Last week the first students commenced classes in the newly renovated west wing of St. Mary's psychiatric hospital in Castlebar. More than 100 pupils were enrolled. It was a great day for the west, for Mayo and for Castlebar. Looking around the Castlebar campus on enrolment day I saw tutors anxious to set about the important task of imparting knowledge to their young charges. More important the youngsters were, as they say in my part of the country, just raring to go. I have no doubt when the results of the final examinations are available this group of boys and girls will have done themselves and their parents proud.

The facilities provided at St. Mary's are a credit to the authorities who worked against the clock to have the building ready on time. The head of the college, Mr. Richard Thorne, and his staff are also deserving of the highest praise for the spirit and commitment they have shown in the early days of this important project.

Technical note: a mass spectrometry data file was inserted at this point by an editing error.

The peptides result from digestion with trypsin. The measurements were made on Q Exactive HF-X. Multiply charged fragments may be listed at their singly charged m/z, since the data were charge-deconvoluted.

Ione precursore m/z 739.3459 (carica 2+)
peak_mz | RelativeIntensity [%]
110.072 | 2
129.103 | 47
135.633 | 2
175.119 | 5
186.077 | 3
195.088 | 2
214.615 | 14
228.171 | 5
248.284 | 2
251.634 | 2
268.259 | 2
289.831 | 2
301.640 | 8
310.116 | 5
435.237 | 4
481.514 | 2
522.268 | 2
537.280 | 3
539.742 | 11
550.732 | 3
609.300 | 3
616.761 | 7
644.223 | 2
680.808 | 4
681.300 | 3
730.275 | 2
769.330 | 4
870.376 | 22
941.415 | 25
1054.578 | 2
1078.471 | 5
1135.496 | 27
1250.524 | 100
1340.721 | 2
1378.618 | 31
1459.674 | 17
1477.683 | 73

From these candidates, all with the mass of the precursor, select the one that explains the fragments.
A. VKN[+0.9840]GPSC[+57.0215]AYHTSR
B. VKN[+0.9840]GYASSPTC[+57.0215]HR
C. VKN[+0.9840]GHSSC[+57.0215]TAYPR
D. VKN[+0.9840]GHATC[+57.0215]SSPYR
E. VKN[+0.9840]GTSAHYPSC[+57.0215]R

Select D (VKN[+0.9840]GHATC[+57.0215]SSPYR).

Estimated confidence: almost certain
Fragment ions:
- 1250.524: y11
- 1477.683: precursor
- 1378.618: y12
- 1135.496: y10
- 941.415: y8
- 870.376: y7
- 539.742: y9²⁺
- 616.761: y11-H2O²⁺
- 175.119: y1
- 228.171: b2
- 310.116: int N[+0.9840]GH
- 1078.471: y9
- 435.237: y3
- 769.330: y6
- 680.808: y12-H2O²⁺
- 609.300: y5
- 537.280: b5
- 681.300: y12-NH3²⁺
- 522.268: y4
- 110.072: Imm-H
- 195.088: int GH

I was disappointed to read that the centre is officially known, not as Mayo Regional Technical College, but as the Castlebar campus of the Galway Regional Technical College. We in Mayo want and deserve a regional technical college that stands on its own feet. We want a fully independent third level college, whose facilities and status are equal to Galway, Sligo, Letterkenny, Limerick and Waterford. One of my priorities as a Member of this Dáil will be to help achieve this. The knockers have had a field day as regards third level facilities in Mayo. I do not propose to join them but there is a genuine concern that what we have in Mayo is not a third level college but third level classes. There is simply no guarantee, contrary to what others claim, that the commencement of third level classes will automatically lead to a fully fledged college. I want the courses which began in Castlebar last week to be the forerunner of a fully autonomous independent regional technical college in Mayo. In the past figures and statistics have been quoted to show the tremendous exodus from Mayo every Sunday evening to attend third level classes elsewhere. The case has already been made for a fully fledged college.